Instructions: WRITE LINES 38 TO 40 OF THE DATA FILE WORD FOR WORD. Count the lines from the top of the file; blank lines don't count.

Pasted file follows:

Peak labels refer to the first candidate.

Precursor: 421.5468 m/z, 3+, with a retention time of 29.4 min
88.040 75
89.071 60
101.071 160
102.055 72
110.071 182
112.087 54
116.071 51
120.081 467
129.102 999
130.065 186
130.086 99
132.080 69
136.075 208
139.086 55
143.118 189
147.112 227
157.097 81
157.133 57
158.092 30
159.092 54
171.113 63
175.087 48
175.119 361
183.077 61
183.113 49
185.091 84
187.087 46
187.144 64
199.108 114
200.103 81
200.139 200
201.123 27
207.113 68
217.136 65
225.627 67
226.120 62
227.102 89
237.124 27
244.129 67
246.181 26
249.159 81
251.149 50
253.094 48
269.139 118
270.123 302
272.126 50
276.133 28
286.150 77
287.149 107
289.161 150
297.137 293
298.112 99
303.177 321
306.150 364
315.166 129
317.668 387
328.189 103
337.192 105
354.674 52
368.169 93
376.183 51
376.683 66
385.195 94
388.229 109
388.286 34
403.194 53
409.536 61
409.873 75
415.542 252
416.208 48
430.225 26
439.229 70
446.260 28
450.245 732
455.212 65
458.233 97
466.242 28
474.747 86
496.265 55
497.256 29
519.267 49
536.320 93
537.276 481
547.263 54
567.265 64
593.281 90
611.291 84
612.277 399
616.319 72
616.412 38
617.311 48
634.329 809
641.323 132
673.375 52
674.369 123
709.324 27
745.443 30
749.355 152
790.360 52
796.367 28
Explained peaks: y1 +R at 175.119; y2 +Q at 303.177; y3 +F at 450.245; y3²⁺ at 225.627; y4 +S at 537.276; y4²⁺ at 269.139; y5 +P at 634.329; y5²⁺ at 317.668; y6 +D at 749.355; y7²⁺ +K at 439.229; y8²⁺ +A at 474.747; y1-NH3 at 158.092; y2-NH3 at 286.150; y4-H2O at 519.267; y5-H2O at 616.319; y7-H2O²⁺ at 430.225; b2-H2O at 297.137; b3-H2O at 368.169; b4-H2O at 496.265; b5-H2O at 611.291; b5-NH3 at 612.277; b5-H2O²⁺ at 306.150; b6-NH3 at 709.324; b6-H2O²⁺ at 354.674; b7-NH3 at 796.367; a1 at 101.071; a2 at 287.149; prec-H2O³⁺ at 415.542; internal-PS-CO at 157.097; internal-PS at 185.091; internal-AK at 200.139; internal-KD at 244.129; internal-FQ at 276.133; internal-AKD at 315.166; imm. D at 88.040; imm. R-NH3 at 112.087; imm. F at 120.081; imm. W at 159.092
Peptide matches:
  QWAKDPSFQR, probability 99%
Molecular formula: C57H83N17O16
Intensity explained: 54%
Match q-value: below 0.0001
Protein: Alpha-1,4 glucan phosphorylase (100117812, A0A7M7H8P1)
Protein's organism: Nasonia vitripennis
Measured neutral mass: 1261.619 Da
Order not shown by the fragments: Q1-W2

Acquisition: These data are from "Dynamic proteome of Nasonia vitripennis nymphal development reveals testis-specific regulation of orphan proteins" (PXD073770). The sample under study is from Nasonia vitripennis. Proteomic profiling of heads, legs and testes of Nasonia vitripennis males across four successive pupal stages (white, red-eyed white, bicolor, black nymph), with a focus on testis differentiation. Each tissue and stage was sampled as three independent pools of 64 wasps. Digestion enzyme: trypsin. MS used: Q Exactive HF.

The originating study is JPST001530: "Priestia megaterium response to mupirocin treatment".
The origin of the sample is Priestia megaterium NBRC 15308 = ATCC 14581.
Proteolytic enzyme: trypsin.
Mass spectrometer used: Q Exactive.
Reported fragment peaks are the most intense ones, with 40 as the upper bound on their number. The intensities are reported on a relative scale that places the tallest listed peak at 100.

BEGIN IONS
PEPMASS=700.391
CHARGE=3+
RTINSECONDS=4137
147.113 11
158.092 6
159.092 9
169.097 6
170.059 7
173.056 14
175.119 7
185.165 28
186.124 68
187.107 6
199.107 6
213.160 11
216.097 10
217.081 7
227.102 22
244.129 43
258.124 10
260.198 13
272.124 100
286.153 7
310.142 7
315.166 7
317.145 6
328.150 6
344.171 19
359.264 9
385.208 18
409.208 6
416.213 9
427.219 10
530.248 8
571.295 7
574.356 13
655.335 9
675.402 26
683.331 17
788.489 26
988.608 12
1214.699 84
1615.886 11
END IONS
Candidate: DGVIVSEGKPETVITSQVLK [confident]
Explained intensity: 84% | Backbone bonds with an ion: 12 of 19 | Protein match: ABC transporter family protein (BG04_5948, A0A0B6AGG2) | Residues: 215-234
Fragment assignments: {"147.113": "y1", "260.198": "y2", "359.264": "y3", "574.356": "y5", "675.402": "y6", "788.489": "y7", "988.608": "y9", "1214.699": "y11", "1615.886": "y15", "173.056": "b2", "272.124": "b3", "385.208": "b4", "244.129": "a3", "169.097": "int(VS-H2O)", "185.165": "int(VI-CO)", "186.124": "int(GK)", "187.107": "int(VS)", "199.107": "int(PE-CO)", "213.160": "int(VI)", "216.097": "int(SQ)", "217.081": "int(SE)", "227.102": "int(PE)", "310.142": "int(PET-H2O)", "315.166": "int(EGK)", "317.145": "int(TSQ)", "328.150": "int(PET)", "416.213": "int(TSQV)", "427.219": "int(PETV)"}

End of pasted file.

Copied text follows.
226.120 62
227.102 89
237.124 27